Northwestern Researchers Whip Up a Batch of Edible Nanostructures

The new metal-organic frameworks taste a bit like Saltines, apparently

Edible MOFs: a How-To

Northwestern University

A dash of this, a pinch of that, and it seems researchers at Northwestern have cooked up a new class of nanostructures that aren't just ideal for such applications as gas storage or medical technologies, but also edible. The team, which began their research with a completely different outcome in mind, found that their recipe produced natural and edible metal-organic frameworks (MOFs), porous crystalline structures with unique properties that are usually difficult to make and composed of toxic petroleum products.

MOFs are tiny lattice-like crystals that contain a lot of free space for the storage of things like hydrogen gas molecules (like in a fuel cell, say). MOF tech has been around for more than a decade, but they are usually made from chemicals that are derived from crude oil. They aren't particularly easy to make and once produced they aren't easy to dispose of due to their toxic nature. But it turns out a starch molecule leftover from corn production will do the trick as well.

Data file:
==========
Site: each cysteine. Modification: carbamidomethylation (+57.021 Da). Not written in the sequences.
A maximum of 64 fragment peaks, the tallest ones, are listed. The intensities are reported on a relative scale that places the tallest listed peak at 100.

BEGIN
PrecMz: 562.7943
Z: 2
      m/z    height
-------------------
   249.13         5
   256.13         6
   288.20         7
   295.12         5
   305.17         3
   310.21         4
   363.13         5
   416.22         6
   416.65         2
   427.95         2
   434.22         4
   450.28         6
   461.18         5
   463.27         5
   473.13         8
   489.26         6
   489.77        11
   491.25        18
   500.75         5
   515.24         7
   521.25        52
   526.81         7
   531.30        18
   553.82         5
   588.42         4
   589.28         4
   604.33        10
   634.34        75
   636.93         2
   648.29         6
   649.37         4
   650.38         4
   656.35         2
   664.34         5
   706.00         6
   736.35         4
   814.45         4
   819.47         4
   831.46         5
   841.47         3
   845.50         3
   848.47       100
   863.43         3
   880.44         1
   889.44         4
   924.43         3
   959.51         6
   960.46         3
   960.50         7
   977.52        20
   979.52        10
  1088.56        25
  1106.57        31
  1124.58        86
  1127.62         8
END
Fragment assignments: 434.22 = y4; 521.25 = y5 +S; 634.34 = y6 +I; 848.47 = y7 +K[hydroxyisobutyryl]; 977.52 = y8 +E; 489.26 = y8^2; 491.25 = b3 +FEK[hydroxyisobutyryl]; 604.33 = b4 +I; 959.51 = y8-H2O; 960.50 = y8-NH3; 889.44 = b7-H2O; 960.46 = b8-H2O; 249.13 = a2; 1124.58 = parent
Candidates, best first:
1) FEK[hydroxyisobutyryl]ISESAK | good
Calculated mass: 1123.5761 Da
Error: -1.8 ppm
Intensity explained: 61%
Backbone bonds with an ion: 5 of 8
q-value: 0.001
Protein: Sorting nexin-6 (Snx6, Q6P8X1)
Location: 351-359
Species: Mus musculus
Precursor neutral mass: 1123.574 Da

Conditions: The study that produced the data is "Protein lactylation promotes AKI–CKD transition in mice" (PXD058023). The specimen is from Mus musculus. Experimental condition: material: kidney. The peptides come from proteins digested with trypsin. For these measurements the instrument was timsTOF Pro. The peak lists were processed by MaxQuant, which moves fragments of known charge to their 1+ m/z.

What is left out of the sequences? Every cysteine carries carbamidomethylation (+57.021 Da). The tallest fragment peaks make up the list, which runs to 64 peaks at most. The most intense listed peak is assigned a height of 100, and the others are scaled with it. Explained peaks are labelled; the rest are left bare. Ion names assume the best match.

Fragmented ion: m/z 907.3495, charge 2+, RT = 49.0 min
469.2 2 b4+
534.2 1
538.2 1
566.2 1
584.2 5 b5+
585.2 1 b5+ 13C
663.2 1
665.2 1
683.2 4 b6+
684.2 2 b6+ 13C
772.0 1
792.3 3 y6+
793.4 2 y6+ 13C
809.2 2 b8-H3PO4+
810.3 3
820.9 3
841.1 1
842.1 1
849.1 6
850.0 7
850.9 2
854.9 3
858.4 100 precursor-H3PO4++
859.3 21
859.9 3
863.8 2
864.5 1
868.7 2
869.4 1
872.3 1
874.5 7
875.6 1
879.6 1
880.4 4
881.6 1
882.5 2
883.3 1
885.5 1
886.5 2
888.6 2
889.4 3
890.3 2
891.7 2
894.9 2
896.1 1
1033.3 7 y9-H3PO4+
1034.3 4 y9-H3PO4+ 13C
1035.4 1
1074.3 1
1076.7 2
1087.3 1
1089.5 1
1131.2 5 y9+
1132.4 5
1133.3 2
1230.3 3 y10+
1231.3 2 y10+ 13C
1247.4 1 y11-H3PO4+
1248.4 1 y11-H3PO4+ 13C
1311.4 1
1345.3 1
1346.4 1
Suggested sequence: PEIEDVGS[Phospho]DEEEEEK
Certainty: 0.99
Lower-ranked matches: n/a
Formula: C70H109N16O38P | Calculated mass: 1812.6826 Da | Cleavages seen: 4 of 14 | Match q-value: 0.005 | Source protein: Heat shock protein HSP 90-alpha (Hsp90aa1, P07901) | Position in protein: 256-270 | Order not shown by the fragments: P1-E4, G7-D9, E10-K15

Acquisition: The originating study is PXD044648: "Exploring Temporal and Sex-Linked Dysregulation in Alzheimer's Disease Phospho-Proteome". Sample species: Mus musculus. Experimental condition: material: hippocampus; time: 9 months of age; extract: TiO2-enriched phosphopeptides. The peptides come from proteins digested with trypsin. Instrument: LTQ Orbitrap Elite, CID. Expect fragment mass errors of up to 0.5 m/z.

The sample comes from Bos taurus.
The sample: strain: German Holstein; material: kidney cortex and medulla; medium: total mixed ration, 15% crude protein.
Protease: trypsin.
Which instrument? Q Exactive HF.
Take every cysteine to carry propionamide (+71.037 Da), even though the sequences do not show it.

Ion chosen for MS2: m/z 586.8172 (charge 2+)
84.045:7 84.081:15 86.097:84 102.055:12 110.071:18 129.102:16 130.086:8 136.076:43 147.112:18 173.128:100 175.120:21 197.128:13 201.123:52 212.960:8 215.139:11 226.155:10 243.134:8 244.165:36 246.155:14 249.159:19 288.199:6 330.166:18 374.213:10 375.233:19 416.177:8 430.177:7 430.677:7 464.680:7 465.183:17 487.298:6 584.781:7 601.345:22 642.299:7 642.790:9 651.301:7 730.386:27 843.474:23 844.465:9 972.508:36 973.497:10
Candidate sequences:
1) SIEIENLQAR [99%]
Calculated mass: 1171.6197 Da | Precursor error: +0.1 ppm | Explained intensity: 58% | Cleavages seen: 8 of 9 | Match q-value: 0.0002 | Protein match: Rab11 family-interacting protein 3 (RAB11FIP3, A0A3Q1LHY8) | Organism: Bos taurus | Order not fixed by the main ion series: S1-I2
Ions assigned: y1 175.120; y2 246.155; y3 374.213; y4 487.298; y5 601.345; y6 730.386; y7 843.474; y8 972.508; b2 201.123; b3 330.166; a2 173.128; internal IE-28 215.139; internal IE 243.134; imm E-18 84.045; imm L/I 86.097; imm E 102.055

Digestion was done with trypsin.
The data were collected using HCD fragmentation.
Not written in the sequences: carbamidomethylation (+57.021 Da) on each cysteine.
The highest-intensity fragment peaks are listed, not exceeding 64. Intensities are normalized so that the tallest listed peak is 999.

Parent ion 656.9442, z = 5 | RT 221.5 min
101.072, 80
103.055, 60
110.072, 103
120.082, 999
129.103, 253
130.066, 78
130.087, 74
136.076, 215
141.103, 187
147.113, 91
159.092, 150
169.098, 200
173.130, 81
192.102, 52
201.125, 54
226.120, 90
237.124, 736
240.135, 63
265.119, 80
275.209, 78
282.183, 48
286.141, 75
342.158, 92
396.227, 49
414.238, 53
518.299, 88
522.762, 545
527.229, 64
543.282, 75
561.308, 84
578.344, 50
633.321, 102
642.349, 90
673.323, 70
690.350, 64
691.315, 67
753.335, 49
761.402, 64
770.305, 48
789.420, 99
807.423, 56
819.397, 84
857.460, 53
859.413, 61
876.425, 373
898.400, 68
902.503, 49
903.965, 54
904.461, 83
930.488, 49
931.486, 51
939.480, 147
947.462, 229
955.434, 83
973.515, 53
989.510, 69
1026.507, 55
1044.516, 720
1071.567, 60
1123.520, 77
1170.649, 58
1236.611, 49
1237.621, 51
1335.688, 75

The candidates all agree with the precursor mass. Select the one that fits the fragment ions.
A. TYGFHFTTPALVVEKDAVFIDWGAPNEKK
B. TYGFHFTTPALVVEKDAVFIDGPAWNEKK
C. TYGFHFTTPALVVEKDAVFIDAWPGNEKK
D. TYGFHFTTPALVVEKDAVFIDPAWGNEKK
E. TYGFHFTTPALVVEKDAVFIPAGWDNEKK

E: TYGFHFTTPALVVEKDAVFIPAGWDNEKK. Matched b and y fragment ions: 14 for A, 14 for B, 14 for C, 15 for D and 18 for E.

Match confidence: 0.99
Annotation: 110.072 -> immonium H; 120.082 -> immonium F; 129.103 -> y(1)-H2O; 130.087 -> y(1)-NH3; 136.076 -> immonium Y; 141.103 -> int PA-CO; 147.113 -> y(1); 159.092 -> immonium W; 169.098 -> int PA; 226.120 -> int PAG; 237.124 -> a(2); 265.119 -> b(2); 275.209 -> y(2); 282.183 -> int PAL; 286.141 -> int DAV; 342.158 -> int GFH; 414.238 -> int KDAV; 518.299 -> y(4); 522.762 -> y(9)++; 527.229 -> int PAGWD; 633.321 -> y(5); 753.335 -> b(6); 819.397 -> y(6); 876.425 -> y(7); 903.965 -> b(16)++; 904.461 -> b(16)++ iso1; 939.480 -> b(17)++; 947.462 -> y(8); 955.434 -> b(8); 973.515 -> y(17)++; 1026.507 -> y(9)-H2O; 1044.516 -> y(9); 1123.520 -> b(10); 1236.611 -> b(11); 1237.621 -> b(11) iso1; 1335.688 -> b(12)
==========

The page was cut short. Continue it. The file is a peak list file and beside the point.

The NU team set out to experiment with different molecular architectures based on a compound called gamma-cyclodextrin, a sugar ring produced from biorenewable cornstarch. But it turns out that with a little sugar and some alcohol you can turn gamma-cyclodextrin into a MOF structures as harmless as the ingredients therein.

Previous attempts at producing natural MOFs have failed largely because crystalline structures like MOFs require symmetry that is difficult to achieve with natural compounds. But gamma-cyclodextrin, itself containing asymmetric glucose residues, is arranged in a symmetric ring orientation. Dissolved in water with potassium salt and crystallized with alcohol -- the NU recipe calls for the grain spirit Everclear, a favorite at college campuses everywhere -- and you've got an MOF that's edible if not particularly tasty.

"They taste kind of bitter, like a Saltine cracker, starchy and bland," Ronald A. Smaldone, a postdoctoral fellow at Northwestern and co-author of the paper describing the research, said in a press release. "But the beauty is that all the starting materials are nontoxic, biorenewable and widely available, offering a green approach to storing hydrogen to power vehicles."

Sounds pretty tasty to us.